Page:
La Caccina’s ambitious program of new vocal music explores the “Extraordinary Machine”

Mon Nov 14, 2022 at 10:52 am

By Katherine Buzard

La Caccina performed at the Merit School of Music’s Gottlieb Hall on Sunday afternoon.

La Caccina kicked off its eleventh season this past weekend with a concert entitled “Extraordinary Machine.” The concert, which comprised the first half of a two-concert season called “Body+Spirit,” explored what it means to be a physical being in an increasingly digital world. The title relates to how we reconcile the ubiquitous “extraordinary machines” of digital technology with the “extraordinary machine” that is the human body.

There is no better musical way to examine this question than through choral singing, where not only is each singer their own unique machine, but they come together to form a collective instrument that is greater than the sum of its parts. La Caccina captured this idea through characteristically inventive programming that highlighted each of the nine singers and their unique vocal qualities, while also showcasing how seamlessly they can come together as one.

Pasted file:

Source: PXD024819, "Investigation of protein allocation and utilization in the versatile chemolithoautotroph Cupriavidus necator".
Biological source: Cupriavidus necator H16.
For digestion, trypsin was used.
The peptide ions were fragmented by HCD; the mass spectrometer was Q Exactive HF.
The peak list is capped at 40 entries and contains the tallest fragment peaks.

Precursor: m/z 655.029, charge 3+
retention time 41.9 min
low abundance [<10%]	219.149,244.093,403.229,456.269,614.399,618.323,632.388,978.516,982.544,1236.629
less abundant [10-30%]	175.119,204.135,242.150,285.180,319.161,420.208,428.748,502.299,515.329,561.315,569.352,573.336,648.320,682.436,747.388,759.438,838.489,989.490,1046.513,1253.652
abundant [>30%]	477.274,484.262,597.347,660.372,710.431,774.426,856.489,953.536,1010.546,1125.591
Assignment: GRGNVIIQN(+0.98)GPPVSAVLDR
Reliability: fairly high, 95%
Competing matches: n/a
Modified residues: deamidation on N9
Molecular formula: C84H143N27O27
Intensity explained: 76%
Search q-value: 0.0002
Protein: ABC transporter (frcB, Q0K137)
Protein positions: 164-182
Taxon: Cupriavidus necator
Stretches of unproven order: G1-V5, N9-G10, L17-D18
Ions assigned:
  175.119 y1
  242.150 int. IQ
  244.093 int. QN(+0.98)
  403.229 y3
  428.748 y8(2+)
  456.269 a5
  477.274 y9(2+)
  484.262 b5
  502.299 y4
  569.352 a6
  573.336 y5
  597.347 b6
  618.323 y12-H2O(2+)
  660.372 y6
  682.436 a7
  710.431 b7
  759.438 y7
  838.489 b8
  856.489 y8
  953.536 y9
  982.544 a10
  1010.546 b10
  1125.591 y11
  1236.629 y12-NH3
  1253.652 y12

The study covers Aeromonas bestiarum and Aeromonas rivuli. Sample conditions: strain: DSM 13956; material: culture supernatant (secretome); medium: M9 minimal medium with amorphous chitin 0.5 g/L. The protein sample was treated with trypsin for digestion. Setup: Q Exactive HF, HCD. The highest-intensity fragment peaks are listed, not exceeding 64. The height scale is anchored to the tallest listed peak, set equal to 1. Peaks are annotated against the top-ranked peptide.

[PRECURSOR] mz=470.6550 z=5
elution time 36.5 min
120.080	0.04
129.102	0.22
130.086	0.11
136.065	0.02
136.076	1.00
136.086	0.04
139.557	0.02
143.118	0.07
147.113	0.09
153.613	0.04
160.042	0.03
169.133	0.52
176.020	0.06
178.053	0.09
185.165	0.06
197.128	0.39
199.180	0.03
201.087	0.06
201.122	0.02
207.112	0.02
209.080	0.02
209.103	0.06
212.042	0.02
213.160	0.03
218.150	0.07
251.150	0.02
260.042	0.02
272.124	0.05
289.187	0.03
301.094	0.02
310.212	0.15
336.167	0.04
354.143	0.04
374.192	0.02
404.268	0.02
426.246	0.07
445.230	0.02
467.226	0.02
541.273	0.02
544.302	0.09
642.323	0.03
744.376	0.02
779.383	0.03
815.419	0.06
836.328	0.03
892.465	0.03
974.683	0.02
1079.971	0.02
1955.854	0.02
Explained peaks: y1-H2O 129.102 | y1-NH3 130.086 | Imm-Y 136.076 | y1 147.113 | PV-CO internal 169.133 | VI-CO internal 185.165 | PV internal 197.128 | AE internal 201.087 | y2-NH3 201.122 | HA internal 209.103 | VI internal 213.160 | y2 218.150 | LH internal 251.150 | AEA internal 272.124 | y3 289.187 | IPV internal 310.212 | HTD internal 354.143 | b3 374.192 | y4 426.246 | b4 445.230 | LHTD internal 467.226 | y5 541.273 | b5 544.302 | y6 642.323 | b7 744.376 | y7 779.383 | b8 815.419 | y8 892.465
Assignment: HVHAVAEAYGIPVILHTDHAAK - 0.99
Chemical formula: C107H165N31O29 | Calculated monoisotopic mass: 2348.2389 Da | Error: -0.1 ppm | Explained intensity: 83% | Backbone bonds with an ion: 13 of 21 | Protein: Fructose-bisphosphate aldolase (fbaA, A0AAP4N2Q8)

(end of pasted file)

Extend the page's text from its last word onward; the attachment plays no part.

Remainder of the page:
To add a visual component, the treble ensemble brought in projection designer Camilla Tassi, whose dynamic images matched the atmosphere and content of the musical selections. Though artistic projections have become relatively commonplace in classical concerts these days, Tassi’s projections were especially well done and not at all superfluous. 

The lights of Gottlieb Hall at the Merit School of Music were turned all the way down, while fairy lights were strung artfully around the singers’ music stands. The animated images were then projected on the entire wall behind the singers. This setup created an immersive experience, though the darkness of the hall also meant it was impossible to read the program notes or texts during the performance. Fortunately, La Caccina’s diction was largely clear, and artistic director Carling FitzSimmons’ introductions gave important context, which aided one’s enjoyment and comprehension.

The first section, titled “Power Generator” was all about the human body as an organic machine. The most interesting piece in this section was Alice Ping Yee Ho’s “Begin,” which tells the story of Marilyn Bell, the first woman to swim across Lake Ontario. The piece incorporated numerous non-singing elements, such as “shh” sounds, whistles, clapping, and the tinkling of chimes to evoke the movement of the water. 

Such an intricate piece emphasized the “machine-like” nature of the group, with each part moving independently but in complete coordination with the other parts, mostly achieved without the help of a conductor. The one downside was that the clapping, which grew in intensity as the piece became more dramatic, obscured the text.